(Technical knitting post follows- feel free to skip)
Remember the farm playmat and the forest floor that were knit of 100% wool because they were felted? I had a lot of leftovers from that project, so I decided to knit a Russian orphan's sweater. They are required to be all-wool (or a high, like 75% content) themselves. There was a pattern in Knitting for Peace, but I didn't like it- it had the cobbled together look of bad charity knitting. "Here, I whipped this up in the fastest way possible- sorry it looks like I knit it in five minutes and it doesn't fit very well."
I like to do work-prayer, knitting for other's intentions, so it's important to do a good job.
So, I was using the pullover sweater pattern from Basic Knitting Patterns, which looks much better and lends itself to lots of variation, but still needs its seams sewed. And sewed. And sewed.
Then, I remembered a child's raglan pullover I made for Brother when he was two, that was knit from the top down and decided to see if I could find a similar pattern on the net.
I did- and am almost finished with the first one. Getting the neck started was a little tricky. The directions have you knit flat, adding stitches at the front neck edges until you've reached the number for the right and left front neck sides, then you cast on the remaining front stitches and join them all in the round. But then, you just knit around, increasing every other row until the raglan is done. Then you can just keep working in the round until the body is done. And the sleeves can be worked in the round as well.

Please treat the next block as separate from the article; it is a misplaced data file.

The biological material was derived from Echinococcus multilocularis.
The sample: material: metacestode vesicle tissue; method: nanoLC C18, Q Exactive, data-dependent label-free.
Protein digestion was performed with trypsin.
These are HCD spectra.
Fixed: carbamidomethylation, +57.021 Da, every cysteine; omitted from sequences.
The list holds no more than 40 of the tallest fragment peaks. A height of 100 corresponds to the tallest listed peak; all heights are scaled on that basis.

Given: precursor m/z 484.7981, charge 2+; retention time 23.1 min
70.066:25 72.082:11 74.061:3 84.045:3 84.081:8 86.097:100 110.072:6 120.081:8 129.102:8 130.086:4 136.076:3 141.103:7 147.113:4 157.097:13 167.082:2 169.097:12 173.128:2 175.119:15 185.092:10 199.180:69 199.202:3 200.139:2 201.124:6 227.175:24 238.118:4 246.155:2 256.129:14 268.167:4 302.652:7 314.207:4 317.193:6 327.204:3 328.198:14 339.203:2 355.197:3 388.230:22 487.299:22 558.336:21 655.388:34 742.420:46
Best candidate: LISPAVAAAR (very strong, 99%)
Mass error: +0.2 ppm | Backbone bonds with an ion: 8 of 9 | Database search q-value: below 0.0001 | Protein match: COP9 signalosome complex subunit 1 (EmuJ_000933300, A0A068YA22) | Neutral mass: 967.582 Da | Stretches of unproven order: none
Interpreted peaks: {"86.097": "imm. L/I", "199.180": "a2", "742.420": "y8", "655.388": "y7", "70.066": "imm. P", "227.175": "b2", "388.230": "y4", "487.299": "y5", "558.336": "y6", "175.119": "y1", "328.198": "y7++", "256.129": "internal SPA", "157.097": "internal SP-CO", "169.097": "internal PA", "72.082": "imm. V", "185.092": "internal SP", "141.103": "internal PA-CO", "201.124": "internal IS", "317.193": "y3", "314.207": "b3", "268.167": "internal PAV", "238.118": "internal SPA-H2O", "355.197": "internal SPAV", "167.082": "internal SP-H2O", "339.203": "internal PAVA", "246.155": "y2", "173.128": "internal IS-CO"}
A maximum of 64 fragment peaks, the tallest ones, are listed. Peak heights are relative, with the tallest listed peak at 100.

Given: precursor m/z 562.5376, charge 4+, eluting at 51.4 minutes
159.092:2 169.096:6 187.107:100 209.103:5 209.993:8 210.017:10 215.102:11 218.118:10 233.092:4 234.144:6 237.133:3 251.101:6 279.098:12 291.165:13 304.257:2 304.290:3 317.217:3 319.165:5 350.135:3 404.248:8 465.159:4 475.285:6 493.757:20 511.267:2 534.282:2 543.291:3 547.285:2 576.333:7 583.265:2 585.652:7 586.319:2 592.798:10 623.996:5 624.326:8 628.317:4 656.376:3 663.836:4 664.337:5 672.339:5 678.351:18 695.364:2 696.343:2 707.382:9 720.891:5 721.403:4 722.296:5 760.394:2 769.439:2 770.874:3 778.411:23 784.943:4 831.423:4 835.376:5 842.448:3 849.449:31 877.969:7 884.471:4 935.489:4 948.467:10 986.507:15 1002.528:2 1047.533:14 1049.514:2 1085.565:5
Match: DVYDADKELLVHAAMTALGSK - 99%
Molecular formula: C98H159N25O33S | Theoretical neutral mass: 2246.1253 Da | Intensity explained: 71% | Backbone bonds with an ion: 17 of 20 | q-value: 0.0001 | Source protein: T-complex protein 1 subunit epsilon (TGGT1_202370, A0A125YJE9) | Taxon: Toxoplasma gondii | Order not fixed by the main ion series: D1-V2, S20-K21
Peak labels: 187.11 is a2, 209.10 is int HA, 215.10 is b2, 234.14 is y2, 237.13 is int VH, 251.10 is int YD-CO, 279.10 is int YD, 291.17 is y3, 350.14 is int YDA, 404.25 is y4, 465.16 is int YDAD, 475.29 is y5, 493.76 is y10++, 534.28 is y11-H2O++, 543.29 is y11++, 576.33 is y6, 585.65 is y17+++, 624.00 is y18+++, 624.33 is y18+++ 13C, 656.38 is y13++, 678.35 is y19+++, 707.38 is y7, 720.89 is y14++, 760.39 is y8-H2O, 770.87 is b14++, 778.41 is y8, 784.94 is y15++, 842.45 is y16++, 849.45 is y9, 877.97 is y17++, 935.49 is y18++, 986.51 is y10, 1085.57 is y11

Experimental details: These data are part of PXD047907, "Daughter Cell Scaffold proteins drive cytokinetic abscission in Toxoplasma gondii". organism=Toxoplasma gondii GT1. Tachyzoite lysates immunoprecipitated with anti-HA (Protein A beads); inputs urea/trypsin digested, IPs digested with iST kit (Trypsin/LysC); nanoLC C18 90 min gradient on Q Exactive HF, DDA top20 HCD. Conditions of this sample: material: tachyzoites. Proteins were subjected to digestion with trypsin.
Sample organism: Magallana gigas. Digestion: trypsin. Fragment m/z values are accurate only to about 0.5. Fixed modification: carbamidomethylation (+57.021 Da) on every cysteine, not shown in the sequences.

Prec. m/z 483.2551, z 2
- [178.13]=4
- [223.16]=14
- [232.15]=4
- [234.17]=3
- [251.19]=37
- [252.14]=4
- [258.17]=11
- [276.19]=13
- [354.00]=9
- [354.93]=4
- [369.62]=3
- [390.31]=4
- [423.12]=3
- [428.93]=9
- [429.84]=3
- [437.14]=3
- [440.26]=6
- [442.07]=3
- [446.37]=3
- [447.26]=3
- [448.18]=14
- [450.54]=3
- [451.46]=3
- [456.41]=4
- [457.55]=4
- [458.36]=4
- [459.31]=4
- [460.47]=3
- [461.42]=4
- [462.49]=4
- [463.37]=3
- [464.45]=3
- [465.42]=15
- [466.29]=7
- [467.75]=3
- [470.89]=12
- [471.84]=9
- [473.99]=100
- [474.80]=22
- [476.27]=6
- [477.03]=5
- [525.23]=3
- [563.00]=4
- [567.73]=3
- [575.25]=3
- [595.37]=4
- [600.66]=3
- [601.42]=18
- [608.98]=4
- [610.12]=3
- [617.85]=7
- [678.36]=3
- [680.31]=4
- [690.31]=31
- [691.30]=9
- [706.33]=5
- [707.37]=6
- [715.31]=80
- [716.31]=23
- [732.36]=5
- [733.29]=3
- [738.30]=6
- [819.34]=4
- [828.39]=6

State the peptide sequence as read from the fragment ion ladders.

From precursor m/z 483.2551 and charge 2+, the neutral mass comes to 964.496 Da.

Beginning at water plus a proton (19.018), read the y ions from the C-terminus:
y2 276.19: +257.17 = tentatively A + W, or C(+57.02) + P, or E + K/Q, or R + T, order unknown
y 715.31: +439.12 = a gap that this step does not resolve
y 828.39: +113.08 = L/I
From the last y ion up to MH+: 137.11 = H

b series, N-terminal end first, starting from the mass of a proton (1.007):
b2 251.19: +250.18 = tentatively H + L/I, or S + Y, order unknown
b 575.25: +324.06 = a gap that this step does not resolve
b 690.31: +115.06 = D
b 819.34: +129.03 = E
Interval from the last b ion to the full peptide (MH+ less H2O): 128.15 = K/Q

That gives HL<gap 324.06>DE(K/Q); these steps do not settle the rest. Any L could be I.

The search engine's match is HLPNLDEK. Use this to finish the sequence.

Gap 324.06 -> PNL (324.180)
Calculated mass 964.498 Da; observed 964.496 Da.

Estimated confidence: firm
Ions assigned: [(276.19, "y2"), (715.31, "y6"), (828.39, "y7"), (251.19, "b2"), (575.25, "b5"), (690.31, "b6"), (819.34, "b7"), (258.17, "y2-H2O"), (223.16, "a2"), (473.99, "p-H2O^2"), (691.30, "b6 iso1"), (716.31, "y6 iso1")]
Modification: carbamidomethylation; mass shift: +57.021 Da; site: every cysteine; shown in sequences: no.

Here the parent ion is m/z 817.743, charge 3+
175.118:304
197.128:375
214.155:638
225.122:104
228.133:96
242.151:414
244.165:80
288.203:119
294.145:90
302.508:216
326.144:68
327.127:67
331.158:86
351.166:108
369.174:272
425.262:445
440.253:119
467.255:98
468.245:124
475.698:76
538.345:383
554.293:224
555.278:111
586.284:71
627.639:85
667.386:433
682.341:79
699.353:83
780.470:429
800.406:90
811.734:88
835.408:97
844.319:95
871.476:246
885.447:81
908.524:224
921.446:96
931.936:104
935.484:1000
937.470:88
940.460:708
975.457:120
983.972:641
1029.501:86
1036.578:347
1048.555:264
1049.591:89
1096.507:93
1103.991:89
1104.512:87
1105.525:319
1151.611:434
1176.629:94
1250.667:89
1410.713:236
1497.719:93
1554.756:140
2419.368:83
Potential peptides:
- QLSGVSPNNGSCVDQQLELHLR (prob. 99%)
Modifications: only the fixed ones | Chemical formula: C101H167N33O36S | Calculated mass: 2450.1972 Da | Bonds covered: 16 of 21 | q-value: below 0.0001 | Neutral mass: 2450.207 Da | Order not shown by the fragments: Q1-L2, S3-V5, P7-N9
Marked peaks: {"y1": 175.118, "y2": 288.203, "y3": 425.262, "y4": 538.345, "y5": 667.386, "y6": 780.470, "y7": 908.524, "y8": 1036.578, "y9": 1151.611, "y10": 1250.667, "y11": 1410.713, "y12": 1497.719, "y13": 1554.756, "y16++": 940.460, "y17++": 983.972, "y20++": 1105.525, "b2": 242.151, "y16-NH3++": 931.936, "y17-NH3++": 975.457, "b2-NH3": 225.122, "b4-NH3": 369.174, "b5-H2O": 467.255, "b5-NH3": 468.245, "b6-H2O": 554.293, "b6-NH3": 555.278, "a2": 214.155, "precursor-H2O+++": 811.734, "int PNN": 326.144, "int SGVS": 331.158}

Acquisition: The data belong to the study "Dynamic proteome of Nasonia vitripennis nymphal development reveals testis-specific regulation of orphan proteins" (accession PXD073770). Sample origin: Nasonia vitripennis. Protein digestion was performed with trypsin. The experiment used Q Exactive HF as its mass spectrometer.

So- no seams! Except for joining the top of the body to the bottom of the sleeves, a distance of about an inch.
(This time I did knit the raglan section flat, below the neck join, because it's a nuisance to keep track of the increase and rest rows in the round. So I'll have to sew one raglan seam- not a big deal. And I bought a stitch minder, so I can work in the round all the way on the next one.)
I think my gauge may have been off a trifle- the body seems rather wide, but not freakishly so. I think there may be a way to calculate the raglan increases to fix that.
I could get done even faster if I used larger needles, but I want a nice firm fabric, so 7's or 8's are it, tops.
So I now have a good-looking, super-fast, servicable sweater pattern.
Of course, the leftover browns and greens looked a little drab, so I had to buy a skein of rust and a skein of corn to jazz things up for those sweaters. And an 18" #8 circular needle. And some other stuff...
I can see I'm in big trouble with this sweater business...